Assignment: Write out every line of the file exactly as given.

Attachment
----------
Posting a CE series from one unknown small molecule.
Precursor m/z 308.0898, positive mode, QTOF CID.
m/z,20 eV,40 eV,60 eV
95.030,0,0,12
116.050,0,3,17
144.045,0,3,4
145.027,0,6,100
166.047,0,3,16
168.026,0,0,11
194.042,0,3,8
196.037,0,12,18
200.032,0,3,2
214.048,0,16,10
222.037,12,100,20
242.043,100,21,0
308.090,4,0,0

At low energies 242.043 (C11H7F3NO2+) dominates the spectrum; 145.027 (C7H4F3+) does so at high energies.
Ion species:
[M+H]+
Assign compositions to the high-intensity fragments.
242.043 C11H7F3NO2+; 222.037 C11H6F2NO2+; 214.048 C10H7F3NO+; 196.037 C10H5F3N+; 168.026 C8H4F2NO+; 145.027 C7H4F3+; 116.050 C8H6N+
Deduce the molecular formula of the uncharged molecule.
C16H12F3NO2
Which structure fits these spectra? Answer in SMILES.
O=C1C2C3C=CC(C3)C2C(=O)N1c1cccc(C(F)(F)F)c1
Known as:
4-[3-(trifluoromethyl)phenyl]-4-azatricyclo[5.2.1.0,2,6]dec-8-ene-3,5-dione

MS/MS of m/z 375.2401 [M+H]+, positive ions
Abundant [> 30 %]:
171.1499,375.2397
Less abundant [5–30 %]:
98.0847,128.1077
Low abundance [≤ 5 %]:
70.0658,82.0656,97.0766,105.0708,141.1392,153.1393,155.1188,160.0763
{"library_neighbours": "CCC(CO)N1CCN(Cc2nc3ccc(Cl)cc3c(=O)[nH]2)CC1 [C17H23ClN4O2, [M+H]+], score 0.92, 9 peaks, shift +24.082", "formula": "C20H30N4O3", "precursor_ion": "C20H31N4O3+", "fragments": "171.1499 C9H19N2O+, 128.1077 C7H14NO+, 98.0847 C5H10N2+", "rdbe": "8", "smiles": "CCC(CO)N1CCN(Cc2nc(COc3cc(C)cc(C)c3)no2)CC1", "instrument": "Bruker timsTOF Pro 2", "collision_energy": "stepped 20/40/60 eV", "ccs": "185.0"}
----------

Posting a CE series from one unknown small molecule.
Precursor m/z 308.0898, positive mode, QTOF CID.
m/z,20 eV,40 eV,60 eV
95.030,0,0,12
116.050,0,3,17
144.045,0,3,4
145.027,0,6,100
166.047,0,3,16
168.026,0,0,11
194.042,0,3,8
196.037,0,12,18
200.032,0,3,2
214.048,0,16,10
222.037,12,100,20
242.043,100,21,0
308.090,4,0,0

At low energies 242.043 (C11H7F3NO2+) dominates the spectrum; 145.027 (C7H4F3+) does so at high energies.
Ion species:
[M+H]+
Assign compositions to the high-intensity fragments.
242.043 C11H7F3NO2+; 222.037 C11H6F2NO2+; 214.048 C10H7F3NO+; 196.037 C10H5F3N+; 168.026 C8H4F2NO+; 145.027 C7H4F3+; 116.050 C8H6N+
Deduce the molecular formula of the uncharged molecule.
C16H12F3NO2
Which structure fits these spectra? Answer in SMILES.
O=C1C2C3C=CC(C3)C2C(=O)N1c1cccc(C(F)(F)F)c1
Known as:
4-[3-(trifluoromethyl)phenyl]-4-azatricyclo[5.2.1.0,2,6]dec-8-ene-3,5-dione

MS/MS of m/z 375.2401 [M+H]+, positive ions
Abundant [> 30 %]:
171.1499,375.2397
Less abundant [5–30 %]:
98.0847,128.1077
Low abundance [≤ 5 %]:
70.0658,82.0656,97.0766,105.0708,141.1392,153.1393,155.1188,160.0763
{"library_neighbours": "CCC(CO)N1CCN(Cc2nc3ccc(Cl)cc3c(=O)[nH]2)CC1 [C17H23ClN4O2, [M+H]+], score 0.92, 9 peaks, shift +24.082", "formula": "C20H30N4O3", "precursor_ion": "C20H31N4O3+", "fragments": "171.1499 C9H19N2O+, 128.1077 C7H14NO+, 98.0847 C5H10N2+", "rdbe": "8", "smiles": "CCC(CO)N1CCN(Cc2nc(COc3cc(C)cc(C)c3)no2)CC1", "instrument": "Bruker timsTOF Pro 2", "collision_energy": "stepped 20/40/60 eV", "ccs": "185.0"}